In the series titled The Memory Project, Free Press Kashmir aims to recreate the clampdown through people’s memories and document lived experiences of a people under siege. We also urge our readers to use the hashtag #TheMemoryProject on Twitter, to add to the conversation.
August 5, 2019,
I am standing in a queue leading to the outpatient department at Lal Ded Hospital, the tertiary maternity care hospital in Srinagar.
The place is quieter than last week when I visited with Bushra, my wife. Today, she is to be admitted for what shall be her second C-section.
Recently, tourists have been moved out, Amarnath Yatra has been cut short. Apparently, a sniper-gun and a land mine found mysteriously in the hikes of heavily guarded Yatra route led to the decisions.
Something big has been cooking up in Delhi for weeks. Even us journalists don’t exactly know what it is.
‘Panic amplifies‘, is the Page 1 headline with which I closed last night’s edition of the newspaper I work for. And this morning, I woke up to shut-communication-lines, no cable TV, barbed roads, and an eerie silence.
Thankfully, I live within a few kilometers of the hospital. I had to request my next-door neighbour to drop us. He did.
I am waiting in the queue. Bushra has joined the other patients inside the building waiting to see a doctor. We are accompanied by my sister-in-law.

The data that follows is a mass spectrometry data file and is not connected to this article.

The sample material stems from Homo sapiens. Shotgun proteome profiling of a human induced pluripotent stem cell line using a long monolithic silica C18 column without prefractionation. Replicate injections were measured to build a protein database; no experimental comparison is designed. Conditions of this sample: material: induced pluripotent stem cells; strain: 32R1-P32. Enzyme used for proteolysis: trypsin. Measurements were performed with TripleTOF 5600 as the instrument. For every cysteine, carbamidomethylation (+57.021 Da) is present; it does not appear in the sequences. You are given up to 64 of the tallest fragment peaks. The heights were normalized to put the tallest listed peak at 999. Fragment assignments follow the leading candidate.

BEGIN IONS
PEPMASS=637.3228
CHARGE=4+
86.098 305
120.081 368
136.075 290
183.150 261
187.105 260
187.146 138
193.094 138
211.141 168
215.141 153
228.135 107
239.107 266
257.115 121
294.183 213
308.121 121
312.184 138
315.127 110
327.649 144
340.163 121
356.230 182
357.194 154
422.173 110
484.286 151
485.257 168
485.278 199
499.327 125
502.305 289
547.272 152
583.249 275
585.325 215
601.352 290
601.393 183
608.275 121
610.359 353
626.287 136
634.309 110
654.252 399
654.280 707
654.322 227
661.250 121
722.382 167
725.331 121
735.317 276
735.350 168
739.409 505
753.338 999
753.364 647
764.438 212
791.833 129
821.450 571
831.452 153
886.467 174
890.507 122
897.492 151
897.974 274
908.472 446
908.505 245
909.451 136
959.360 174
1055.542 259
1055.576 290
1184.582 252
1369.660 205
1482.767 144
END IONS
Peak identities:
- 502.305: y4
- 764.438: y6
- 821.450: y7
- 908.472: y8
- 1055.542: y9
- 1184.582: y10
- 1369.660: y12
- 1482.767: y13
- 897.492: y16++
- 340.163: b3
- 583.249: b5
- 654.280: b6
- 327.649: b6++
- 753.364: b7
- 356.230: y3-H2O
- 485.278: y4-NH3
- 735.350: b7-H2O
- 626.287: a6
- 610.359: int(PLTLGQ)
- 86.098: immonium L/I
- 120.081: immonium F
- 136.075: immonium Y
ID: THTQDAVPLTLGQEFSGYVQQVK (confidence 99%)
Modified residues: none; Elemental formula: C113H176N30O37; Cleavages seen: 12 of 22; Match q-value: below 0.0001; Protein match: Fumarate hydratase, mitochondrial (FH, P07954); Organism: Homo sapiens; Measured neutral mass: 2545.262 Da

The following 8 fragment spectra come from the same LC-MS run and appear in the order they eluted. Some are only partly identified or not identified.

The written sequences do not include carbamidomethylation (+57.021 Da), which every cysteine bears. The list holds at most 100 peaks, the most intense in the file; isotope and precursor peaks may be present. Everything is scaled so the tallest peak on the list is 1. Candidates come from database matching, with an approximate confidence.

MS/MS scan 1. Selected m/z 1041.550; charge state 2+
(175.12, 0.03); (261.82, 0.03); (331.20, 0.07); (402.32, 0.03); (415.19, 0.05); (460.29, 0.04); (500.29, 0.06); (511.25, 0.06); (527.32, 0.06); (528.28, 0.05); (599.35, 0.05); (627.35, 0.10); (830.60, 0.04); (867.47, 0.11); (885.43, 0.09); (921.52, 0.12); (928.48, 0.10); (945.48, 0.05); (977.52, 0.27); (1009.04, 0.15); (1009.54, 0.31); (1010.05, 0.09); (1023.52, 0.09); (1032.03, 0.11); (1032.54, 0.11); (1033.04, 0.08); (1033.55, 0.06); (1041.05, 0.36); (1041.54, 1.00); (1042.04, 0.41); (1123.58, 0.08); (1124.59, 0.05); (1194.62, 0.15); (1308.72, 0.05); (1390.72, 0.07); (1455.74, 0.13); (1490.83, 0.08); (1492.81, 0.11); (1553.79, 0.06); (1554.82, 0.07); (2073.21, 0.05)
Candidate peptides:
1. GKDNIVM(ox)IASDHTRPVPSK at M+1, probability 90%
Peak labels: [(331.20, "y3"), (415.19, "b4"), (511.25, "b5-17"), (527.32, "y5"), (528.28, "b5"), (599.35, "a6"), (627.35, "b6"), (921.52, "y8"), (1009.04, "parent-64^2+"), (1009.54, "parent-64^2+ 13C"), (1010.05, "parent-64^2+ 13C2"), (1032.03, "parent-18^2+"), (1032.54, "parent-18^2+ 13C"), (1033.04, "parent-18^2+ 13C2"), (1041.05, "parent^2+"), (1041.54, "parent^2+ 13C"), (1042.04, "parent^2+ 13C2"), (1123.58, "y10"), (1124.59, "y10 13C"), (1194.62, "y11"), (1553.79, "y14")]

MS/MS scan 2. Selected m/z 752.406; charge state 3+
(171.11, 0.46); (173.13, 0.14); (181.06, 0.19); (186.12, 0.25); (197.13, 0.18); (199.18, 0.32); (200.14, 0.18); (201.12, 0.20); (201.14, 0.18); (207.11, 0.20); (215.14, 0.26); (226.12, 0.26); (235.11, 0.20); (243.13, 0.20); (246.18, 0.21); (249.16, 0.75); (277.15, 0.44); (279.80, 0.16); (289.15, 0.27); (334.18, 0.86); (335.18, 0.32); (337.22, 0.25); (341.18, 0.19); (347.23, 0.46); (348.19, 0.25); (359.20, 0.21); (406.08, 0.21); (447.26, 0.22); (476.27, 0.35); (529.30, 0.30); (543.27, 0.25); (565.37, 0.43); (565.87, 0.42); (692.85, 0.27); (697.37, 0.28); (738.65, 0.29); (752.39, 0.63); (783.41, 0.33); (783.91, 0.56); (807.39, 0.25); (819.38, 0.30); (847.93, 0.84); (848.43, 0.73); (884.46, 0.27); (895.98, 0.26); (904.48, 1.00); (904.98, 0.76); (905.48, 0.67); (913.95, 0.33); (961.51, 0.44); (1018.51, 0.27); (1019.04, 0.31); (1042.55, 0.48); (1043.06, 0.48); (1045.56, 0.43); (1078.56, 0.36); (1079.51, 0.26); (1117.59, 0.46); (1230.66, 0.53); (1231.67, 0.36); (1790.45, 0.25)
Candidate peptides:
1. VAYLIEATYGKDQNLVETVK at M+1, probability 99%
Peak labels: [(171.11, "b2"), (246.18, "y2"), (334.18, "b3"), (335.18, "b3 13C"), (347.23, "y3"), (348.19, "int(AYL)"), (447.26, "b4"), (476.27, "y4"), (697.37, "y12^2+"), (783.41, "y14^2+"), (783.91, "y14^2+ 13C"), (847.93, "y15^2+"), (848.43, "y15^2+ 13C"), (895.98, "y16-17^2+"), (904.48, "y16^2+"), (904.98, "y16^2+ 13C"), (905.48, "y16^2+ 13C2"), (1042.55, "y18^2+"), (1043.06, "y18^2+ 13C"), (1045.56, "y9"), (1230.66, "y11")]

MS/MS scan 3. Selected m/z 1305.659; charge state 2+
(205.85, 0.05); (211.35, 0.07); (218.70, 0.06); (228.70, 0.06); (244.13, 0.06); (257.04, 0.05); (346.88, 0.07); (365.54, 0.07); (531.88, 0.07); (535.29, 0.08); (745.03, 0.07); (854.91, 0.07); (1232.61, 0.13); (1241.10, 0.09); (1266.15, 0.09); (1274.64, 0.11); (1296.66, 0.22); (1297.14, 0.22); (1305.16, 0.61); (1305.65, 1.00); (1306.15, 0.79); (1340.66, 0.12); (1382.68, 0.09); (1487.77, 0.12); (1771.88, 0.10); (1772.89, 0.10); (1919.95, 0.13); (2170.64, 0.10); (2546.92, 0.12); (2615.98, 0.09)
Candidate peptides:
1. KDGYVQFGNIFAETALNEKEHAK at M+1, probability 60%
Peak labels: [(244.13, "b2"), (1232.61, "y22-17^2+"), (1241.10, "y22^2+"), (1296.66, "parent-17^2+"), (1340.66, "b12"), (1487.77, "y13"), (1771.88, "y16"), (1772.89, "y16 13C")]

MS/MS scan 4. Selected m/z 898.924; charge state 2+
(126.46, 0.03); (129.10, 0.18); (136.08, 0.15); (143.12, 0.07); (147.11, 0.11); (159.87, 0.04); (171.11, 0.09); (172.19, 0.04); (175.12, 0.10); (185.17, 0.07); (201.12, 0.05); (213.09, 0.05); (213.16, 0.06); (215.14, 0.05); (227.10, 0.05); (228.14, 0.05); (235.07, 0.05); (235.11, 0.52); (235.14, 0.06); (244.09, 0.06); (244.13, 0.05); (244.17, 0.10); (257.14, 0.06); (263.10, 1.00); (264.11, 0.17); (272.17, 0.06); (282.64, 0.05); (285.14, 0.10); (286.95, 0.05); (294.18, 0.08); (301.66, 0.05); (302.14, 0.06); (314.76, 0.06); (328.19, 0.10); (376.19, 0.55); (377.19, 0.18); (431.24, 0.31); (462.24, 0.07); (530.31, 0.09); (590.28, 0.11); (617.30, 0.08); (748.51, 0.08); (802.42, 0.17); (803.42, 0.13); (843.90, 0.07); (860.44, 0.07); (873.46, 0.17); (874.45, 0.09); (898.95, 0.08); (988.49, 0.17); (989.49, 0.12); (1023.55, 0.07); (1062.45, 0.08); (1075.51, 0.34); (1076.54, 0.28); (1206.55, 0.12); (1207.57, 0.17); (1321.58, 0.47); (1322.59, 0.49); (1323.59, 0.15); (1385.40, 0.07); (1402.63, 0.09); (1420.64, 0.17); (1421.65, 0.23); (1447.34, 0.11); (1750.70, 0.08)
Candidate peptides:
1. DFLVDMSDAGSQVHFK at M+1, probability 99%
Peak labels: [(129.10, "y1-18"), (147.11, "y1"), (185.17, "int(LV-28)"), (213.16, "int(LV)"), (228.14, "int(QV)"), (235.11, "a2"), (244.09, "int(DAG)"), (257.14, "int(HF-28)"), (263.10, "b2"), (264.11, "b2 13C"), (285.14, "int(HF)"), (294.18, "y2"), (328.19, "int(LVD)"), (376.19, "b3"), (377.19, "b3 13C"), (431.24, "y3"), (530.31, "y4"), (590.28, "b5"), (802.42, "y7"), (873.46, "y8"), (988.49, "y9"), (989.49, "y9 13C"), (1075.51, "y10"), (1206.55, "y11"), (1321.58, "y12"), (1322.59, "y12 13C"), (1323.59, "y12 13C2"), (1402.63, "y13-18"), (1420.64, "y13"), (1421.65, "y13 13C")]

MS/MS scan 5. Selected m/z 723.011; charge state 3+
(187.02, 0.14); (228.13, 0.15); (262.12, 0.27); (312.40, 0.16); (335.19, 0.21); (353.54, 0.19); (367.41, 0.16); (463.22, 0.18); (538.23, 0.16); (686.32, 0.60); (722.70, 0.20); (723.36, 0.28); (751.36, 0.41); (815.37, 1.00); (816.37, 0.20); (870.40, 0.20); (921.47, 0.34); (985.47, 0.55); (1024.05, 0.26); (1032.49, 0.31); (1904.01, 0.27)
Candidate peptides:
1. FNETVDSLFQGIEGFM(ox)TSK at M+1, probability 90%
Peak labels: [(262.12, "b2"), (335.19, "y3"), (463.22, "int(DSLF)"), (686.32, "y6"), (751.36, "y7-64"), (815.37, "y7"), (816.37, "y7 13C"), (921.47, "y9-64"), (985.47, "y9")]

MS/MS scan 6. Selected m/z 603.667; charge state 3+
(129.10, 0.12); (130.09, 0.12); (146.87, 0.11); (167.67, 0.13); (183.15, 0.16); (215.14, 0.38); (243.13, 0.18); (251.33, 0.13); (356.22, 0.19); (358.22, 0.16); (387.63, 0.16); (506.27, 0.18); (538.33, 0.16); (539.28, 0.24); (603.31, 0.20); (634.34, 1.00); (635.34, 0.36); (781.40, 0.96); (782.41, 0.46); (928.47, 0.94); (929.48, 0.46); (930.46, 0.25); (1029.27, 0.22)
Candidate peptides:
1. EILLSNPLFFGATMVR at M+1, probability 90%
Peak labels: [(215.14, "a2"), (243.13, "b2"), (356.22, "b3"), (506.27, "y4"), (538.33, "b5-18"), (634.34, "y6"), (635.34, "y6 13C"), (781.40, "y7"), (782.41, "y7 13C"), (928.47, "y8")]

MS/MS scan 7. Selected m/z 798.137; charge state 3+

Suddenly, a man approaches the queue saying something in gibberish. I can only understand the word ‘moklovukh’ (done away with).
“It is done,” he says as we break the queue to huddle around him, some curious, others just excited about the drama unfolding.
“Article 370 has been abrogated,” he finally makes sense.
“How do you know? The phone lines are off. There is no TV,” I ask, more like a scribe than a patient’s attendant.
“DTH TV is working,” he tells me.
“I don’t believe you. You must have got it wrong,” I exclaim.
I am outside the labour room.
Will I ever see this place not being swarmed by people? Will I ever smell anything but phenyl and blood here?
Even today, when it seemed a bit quieter outside, I see a few dozen men, women, and kids here. Who brings kids to a maternity hospital? Cramped on uncomfortable benches that have long lost their cushions, is where I wait.
First standing, and then some hours later trying to find some space that can accommodate even one of my buttocks.
I see pale, pregnant women going into towards the dark corridor leading to the labour room. No one else is allowed there, but them, and doctors, and nurses, and anyone walking with an air of confidence that makes the guards assume they are some one important, some ‘sahab’.
I see two Gujjar shepherds who strike out with their khan dresses and turbans of soiled colour, sitting on the floor. A third one sits diagonally in the corner, on a bench with bare edges and hard surfaces that leave a mark on your skin.
“Today the rush is lesser. No one from the villages can reach because of the curfew,” the person clinging to me on the bench strikes a conversation.
“Dapaan haez moklovukh (They say it is abrogated),” he says.
I choose to not believe him.
I cut the conversation with “wal heaz paanas taam chukh (it is all up to them).”
I am tired. The attendant next to me tells me he has been waiting for three days now.